Also by this author: Celebrities for Jesus: How Personas, Platforms, and Profits Are Hurting the Church
Published by Brazos Press Goodreads
An award-winning writer shows how and why celebrity is woven into the fabric of the evangelical movement, identifies many ways fame goes awry, shows us how we all unwittingly foster a celebrity culture, and offers a vision of faithfulness to the Messiah who was despised and rejected.
Growing up, I wanted to be Ravi Zacharias. I read all his books, listened to all of his radio programs, could quote his most quotable quotes, and made plans to one day attend his apologetics conference in Oxford. And…well…you know…
As I’ve continued to grow up, the more I’ve become convinced that Spider-Man’s uncle’s mantra “With great power comes great responsibility” should be followed—in the pastoral context—“to lay down that power and give it others.” I’ve sat in multicampus megachurches where a church of hundreds with multiple pastors suddenly gives way to the lowering of a gigantic screen as a literally larger-than-life figure appears on it to preach the message from the Main Campus. (Are there no qualified people among the dozen or so staff pastors at this campus to preach?) I’ve watched as many of those major figures have become embroiled in scandals, political, sexual, and personal or been exposed as domineering CEOs. As a reviewer, I’ve been asked to review books that are obviously ghostwritten, repackaged from previous books or other content, and sold on the premise of the celebrity pastor’s face and name in big letters on the cover. I’ve seen the obsession with celebrities who make a statement of faith—from Bieber to Kanye. And I’ve seen how it has hurt the church and how the energy and resources invested into creating and maintaining powerful platforms and public personas has created idols out of spiritual leaders.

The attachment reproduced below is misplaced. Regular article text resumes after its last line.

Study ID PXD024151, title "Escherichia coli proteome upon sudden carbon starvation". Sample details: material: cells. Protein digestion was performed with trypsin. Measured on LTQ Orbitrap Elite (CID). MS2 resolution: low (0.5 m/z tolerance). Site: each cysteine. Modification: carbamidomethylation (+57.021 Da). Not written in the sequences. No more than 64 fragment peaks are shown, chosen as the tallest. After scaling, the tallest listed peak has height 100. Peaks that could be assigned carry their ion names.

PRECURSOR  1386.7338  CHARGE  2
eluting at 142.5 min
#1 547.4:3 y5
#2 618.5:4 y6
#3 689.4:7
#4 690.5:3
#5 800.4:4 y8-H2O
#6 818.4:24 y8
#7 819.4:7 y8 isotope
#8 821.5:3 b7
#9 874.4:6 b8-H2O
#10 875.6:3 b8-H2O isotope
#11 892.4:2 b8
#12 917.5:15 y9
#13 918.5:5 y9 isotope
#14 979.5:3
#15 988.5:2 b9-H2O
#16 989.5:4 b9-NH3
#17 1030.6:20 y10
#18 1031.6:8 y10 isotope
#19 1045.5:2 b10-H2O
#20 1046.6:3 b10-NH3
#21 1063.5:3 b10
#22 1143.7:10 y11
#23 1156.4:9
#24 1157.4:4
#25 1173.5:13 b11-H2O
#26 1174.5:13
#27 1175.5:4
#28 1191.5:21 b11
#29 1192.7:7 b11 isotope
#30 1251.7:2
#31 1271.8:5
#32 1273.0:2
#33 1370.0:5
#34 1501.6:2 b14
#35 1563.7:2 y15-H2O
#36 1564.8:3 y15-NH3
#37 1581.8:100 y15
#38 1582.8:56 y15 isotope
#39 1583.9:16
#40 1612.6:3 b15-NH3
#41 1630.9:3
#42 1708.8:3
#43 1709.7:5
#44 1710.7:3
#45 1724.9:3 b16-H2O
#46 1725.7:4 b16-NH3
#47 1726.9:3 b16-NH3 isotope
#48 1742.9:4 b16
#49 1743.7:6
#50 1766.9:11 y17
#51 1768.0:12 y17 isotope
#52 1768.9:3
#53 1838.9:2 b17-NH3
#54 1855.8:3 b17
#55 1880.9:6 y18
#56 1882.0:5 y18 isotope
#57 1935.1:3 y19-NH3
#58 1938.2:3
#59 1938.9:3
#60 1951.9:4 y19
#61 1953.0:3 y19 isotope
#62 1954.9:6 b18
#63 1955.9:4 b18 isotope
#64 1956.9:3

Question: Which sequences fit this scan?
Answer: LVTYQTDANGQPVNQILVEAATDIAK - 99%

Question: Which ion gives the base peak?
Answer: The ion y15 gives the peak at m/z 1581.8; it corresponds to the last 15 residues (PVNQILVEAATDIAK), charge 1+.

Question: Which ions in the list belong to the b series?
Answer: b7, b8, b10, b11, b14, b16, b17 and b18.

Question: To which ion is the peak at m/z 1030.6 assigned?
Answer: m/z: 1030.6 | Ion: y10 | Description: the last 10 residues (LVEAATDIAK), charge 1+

And then Katelyn Beaty took all the feelings that I’ve had—and apparently shared with so many—and outlined them in a loving, compassionate, yet no-holds-barred critique of the evangelical church. Celebrities for Jesus: How Personas, Platforms, and Profits are Hurting the Church is exactly the kind of prophetic words the church needs right now. Like Amos before Amaziah, Beaty stands up to the religious establishment and preaches truth to power, revealing how their quest for power, wealth, and celebrity result in a hollow and empty religion.
Celebrities for Jesus is, in many ways, an offshoot of the work Beaty has done as a journalist. Many of the things she writes about in this book, she wrote about as a reporter or commentator as these events were developing. She has been steeped in the evangelical world for years—even serving as print managing editor at Christianity Today—and has been in a unique position to have observed and been close to many of the major figure in this book.